The world's longest subsea cable will send clean energy from Morocco
to the UK
September 27th, 2021
A 10.5 gigawatt (GW) solar and wind farm will be built in Morocco’s
Guelmim-Oued Noun region, and it will supply the UK with clean energy
via subsea cables. The twin 1.8 GW high voltage direct current (HVDC)
subsea cables will be the world’s longest.
UK-based renewables company Xlinks is
the project’s developer. The Xlinks Morocco-UK Power Project, as it’s
known, will cover an area of around 579 square miles (1,500 square
kilometers) in Morocco and will be connected exclusively to the UK via
2,361 miles (3,800 km) of HVDC subsea cables. They’ll follow the
shallow water route from Morocco to the UK, past Spain, Portugal, and
The project will cost $21.9 billion. Xlinks will construct 7 GW of
solar and 3.5 GW of wind, along with onsite 20GWh/5GW battery storage,
in Morocco. The transmission cable will consist of four cables. The
first cable will be active in early 2027, and the other three are
slated to launch in 2029. An agreement has been reached with the
National Grid for two 1.8GW connections at Alverdiscott in Devon.
Xlinks says that the Morocco-UK Power Project will be
capable of powering a whopping 7 million UK homes by 2030. Once
complete, the project will be capable of supplying 8% of Britain’s
Why go all the way to North Africa for power in the UK? In a word,
resilience. Xlinks explains:
Morocco benefits from ideal solar
and wind resources, required to develop renewable projects that
could guarantee suitable power production throughout the year. It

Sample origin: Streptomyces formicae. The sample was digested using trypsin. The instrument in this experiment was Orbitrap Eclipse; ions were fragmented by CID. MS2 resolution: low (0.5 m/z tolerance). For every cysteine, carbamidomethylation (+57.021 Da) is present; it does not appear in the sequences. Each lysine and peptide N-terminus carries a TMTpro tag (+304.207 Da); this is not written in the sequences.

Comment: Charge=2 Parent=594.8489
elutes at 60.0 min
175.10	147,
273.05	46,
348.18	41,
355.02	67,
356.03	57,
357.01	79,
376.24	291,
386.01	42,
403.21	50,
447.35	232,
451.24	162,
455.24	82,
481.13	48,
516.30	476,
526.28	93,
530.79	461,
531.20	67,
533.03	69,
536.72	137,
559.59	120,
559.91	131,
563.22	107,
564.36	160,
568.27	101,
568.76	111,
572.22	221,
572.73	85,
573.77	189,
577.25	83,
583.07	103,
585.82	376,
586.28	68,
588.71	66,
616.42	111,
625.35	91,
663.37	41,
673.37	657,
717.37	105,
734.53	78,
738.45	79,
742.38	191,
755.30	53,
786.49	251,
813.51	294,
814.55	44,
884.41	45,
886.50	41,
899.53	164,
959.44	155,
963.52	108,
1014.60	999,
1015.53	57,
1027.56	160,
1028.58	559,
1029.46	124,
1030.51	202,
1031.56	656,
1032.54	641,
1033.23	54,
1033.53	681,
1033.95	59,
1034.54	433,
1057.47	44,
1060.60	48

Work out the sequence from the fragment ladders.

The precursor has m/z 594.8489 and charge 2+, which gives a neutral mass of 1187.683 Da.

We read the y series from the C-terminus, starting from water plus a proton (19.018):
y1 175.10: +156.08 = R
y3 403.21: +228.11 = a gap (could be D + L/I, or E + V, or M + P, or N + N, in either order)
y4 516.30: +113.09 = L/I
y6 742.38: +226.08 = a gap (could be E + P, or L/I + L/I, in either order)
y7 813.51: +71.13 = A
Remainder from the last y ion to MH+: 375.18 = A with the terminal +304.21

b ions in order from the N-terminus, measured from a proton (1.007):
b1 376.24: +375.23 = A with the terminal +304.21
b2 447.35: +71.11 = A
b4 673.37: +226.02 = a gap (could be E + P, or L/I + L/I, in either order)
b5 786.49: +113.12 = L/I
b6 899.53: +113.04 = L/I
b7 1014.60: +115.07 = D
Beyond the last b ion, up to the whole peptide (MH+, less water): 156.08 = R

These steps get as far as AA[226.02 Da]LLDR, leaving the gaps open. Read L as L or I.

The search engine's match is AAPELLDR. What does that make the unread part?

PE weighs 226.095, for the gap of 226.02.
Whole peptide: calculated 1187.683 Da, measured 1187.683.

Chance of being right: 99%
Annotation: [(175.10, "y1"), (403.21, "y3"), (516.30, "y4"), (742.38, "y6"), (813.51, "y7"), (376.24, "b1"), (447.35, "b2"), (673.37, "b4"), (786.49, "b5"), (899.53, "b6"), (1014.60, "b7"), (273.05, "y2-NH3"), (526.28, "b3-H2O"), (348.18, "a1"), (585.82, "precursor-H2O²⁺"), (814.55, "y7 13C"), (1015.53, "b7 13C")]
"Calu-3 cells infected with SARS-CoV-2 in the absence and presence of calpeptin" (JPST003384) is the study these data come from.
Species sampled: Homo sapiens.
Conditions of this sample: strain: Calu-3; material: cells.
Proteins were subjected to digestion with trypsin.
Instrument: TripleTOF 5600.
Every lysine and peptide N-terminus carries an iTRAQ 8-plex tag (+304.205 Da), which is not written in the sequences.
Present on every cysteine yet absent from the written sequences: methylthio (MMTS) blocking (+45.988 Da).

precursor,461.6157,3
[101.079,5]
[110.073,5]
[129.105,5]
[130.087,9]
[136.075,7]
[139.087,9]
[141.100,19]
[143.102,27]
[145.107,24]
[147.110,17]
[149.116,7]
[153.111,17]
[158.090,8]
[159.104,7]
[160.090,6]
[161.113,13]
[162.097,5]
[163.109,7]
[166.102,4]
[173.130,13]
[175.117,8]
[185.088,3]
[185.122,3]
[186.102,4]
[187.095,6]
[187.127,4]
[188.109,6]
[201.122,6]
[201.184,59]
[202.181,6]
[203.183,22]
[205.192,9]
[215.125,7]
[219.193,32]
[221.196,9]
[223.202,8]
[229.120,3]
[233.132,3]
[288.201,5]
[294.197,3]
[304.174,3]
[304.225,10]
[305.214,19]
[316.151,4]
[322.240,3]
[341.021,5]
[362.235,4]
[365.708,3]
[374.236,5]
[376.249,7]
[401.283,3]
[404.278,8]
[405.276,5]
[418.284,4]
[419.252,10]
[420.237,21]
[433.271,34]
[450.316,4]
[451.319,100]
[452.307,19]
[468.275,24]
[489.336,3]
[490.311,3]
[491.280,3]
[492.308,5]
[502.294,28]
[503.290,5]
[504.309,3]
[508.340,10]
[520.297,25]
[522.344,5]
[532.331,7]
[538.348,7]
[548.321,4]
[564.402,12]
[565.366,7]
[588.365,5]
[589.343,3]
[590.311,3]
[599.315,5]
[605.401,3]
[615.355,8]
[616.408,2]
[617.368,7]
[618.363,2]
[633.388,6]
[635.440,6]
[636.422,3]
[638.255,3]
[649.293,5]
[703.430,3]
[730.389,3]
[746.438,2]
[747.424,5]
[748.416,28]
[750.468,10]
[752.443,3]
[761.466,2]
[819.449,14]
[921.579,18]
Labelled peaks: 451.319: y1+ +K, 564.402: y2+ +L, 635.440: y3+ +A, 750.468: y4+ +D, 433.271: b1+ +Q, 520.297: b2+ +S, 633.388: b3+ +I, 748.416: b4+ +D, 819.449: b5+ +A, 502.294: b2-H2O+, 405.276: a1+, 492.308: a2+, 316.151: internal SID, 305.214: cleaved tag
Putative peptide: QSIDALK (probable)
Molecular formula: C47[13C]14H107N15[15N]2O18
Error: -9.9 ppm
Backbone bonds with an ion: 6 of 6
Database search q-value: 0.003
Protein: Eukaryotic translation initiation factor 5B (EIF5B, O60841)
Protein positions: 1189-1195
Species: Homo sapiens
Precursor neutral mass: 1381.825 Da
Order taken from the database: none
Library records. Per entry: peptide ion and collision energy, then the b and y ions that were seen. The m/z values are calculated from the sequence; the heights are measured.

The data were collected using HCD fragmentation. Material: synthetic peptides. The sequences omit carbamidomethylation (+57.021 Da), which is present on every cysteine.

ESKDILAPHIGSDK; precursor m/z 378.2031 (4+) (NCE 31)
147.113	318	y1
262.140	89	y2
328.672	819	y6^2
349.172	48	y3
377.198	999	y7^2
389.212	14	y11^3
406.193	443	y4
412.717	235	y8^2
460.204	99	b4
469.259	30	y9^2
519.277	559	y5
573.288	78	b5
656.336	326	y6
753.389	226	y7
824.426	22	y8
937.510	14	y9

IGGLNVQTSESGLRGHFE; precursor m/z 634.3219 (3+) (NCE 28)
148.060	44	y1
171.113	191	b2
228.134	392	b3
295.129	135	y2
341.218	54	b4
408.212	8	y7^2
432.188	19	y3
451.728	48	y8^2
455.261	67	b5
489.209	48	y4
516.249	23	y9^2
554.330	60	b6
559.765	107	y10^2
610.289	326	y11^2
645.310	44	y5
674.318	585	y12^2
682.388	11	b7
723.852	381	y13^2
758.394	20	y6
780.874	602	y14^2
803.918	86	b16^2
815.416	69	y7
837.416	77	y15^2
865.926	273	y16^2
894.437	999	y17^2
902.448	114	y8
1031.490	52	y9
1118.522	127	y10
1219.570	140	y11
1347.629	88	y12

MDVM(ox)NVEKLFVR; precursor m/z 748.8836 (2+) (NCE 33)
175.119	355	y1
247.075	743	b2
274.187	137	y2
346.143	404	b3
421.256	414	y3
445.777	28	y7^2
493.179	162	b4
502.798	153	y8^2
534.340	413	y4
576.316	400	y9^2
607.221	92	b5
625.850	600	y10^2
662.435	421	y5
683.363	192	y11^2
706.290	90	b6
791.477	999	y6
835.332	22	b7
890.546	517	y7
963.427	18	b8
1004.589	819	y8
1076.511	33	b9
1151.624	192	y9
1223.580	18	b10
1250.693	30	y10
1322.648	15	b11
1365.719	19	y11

has the third highest Global Horizontal Irradiance (GHI) in North
Africa, which is 20% greater than Spain’s GHI and over twice that of
the UK. Furthermore, the shortest winter day still offers more than
10 hours of sunlight. This helps in providing production profiles
that address the needs of the UK power market, especially during
periods of low offshore wind production.
Remote generation and
interconnection between distant geographic regions with inversely
correlated weather systems will be more effective at addressing
imbalances of supply and demand over longer time periods.
Xlinks notes that solar panels generate about three times more power
in Morocco than they would in the UK. Further, solar panels in Morocco
will generate as much as five times more power from January to March
than those in the UK.
The project is expected to create nearly 10,000 jobs in Morocco, and
2,000 of those positions will be permanent.
Read more: Morocco
gets Africa’s first fully solar village
Bou-Jerif – Aroussi, Guelmim-Oued Noun, Marruecos” by Antonio
Marín Segovia is licensed under CC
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